Through my eye

A sometimes caustic view of things.

Wednesday, August 11, 2004

The Deltona, Florida Murders

Justice, Revenge and Consequences

A storm of anger and arrogance, of murderous rage, developed in Deltona. Four youths battered and knifed six other people and a small dog to death. At first, the press was titillated that such violence could be over so trivial a thing as an X-Box video game toy. The roots, however, of the massacre were deeper and more complicated than that one thing.

It appears that Troy Victorino had formed a small gang. He may or may not have been involved in previous gang activities as we perceive the term “gang” today, but it is very difficult to serve a prison sentence without being inducted into one association or another behind the walls. It is well-known that anyone who does not have the protection of fellow inmates of like racial, ethnic or cultural persuasion becomes fair game in prison. And what group of incarcerated toughs would not want a six foot five, muscled and violence-prone youth as part of their mutual protection society.

Of course this is sheer speculation. What is not speculation is that Victorino apparently formed a small group of associates into something that looked like a gang, walked and talked like a gang, and acted like a gang.

Gangs must build respect. Gangs don’t get evicted from their hangout. After all, gangs don’t need to honor property rights or the sensitivities of the neighborhood. By virtue of their strength they have the right to do pretty much what they want.

What a blow to Victorino’s pride and prestige when a mere girl, Erin Belanger, could get his group evicted from a house that they had appropriated. A leader must show that he demands respect and anyone who shows him disrespect must suffer the consequences. What better way to retrieve one’s pride than repeatedly beating in the head of the person who disrespected him. And her friends. And her little dog, too.

Now, from the land of weirder than Oz, come the apologists. In the News-Journal, Reinhold Schlieper argues that our society has failed these poor youths -- the four perpetrators -- not the victims. It’s the fault of a system of justice that can’t recognize the need to educate or hospitalize the disfunctional youth rather than lock him away. Furthermore, it’s the very idea that society uses the death penalty that encourages this violent behavior in the first place. Better, says Schlieper, to securely confine such a person rather than end his life, thereby perpetuating the cycle of violence.

We’ve had forty years of this type of reformation of our society going on. In that time you would think that we would begin to see the results of a kinder, gentler system of justice. After all, many nations and many states in the United States have stopped executing killers. Mexico prohibits the death penalty and I’m sure that’s a comfort to the families of the 320 known female victims of a serial killer or gang of serial killers working the northern states of Mexico. Should that person or person ever be caught, they’ll be sent to the most porous jail system in this hemisphere for life or until they escape.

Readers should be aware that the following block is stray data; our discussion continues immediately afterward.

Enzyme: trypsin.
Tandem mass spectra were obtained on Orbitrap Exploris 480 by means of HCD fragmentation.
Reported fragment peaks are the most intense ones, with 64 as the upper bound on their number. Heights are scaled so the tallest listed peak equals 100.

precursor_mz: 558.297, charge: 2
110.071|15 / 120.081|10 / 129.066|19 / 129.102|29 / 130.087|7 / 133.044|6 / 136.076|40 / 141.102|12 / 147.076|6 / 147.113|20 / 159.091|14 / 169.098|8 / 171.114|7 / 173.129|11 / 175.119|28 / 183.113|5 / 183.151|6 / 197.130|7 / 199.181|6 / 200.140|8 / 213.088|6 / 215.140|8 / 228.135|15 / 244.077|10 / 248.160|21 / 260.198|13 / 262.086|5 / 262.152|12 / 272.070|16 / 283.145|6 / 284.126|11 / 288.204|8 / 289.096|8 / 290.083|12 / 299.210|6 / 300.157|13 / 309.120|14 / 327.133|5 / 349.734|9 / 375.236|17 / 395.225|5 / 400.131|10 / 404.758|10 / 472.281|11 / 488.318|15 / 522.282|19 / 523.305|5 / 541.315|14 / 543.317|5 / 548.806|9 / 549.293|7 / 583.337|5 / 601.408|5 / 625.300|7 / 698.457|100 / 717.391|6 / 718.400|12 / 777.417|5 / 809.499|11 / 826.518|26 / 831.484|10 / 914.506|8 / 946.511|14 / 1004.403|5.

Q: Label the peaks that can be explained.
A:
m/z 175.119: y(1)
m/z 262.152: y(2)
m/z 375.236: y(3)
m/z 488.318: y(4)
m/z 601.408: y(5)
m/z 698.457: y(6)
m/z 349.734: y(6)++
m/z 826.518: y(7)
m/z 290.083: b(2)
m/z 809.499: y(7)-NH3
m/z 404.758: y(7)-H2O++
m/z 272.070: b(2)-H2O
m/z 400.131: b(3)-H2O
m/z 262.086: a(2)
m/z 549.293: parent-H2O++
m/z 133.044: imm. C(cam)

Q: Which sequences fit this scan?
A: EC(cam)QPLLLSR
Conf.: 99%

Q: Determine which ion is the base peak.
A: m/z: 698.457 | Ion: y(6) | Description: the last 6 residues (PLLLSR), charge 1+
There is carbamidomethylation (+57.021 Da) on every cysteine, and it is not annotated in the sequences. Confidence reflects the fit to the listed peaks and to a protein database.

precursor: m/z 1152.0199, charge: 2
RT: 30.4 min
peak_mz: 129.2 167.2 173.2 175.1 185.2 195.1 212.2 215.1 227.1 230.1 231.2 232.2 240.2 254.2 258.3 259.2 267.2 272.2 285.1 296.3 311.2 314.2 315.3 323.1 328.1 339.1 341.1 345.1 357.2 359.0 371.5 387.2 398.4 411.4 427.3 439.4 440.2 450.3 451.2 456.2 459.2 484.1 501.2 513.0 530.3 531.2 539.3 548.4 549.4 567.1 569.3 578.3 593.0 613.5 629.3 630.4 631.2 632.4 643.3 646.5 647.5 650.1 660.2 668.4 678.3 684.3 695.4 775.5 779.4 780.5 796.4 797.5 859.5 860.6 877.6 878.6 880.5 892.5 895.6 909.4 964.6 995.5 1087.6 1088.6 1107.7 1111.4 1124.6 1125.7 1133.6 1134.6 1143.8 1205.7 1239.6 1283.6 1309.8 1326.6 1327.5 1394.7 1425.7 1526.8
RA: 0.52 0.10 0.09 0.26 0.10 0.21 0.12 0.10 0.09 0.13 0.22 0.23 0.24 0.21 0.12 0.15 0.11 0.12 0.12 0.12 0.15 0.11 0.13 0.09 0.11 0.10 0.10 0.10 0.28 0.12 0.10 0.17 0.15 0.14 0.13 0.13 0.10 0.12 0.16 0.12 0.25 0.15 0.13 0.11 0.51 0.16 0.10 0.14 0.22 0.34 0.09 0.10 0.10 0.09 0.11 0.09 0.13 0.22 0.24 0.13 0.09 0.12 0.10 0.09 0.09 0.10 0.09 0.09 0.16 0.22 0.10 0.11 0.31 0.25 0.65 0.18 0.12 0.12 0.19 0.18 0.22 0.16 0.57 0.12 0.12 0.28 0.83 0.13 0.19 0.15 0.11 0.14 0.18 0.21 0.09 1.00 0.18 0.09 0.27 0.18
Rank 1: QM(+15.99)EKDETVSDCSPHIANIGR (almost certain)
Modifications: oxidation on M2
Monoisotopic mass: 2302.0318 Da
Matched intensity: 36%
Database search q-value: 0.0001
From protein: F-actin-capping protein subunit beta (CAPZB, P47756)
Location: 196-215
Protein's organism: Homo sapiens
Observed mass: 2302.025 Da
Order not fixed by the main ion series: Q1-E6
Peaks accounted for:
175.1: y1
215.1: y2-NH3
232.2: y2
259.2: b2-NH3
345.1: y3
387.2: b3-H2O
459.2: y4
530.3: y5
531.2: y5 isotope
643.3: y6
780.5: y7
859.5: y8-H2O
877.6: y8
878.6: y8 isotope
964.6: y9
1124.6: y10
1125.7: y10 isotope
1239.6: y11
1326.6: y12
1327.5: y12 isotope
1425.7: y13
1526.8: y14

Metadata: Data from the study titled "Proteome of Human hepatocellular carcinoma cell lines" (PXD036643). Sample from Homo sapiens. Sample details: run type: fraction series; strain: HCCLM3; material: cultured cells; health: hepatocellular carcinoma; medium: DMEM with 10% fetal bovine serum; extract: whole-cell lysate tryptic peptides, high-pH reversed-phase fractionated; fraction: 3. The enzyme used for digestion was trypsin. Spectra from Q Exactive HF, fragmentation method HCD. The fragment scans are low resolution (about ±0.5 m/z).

Let’s forget religion, although most religions allow for capital justice. Let’s employ the same logic we apply to a rogue animal or to a defective device, an automobile, for instance. Since animals are thought to have no consciousness – self-awareness – or conscience, the dog that habitually bites is routinely put to death. An automobile, merely a construct, that fails to hold up is junked. No more gas, oil and water for it, and the good parts are available for recycling.

A vicious dog is easier to reform – and cheaper to maintain – than a vicious human. A cold, hard look at the needs of our society will show that a percentage of sweet little babies born every day grow up to be antisocial monsters. We might hope that many of them would kill each other off, but it doesn’t work that way. They kill people like you, like your children, like your neighbors, like the folks you work with and they kill people like Belanger, Francisco Roman, Michelle Nathan, Anthony Vega, Jonathan Gleason and Robert Gonzalez.

I was there outside the branch jail of Volusia County when Sheriff Ben Johnson called for the death penalty. He had seen the slaughter far more directly than any newsperson and more intimately than any humanist philosopher or social reformer can imagine. Among the relatives of Michelle Nathan, also there that day, one called for the suspects to “burn.” Florida, however, has become more humane. Old Sparky doesn’t fire up any more. Those condemned to die slide away under the needle.

In that regard, Schlieper is right, the gesture is an empty form of closure for the families of the victims. Justice is not served. For that matter, neither is societal or individual revenge. There is no satisfaction in any of it. A public hanging might answer. Better yet, lock the four young men in a secure cell together without food or water for 30 days. Let them learn the consequences of animal behavior, then execute the survivor.

Satisfying or not? Let’s have a show of hands.

1 Comments:

At April 8, 2011 at 5:06 PM, Blogger kelly said...

I live in deltona and those children were tortured by Victorino esp Bellanger. I personally believe the families of the victims should be able to take a baseball to his ass and perform the same violent acts her performed on their child. An eye for an eye. They should not be excuted in such a humane way by being put to sleep like an ill animal. Everyone would rather die in their sleep then to be violently tortured and murdered. And lets not forget the fact that Victorino had history of violently attacking a young man a couple years earlier only to get off with a slap on the wrist because his mother wrote the judge about his horrible childhood.

 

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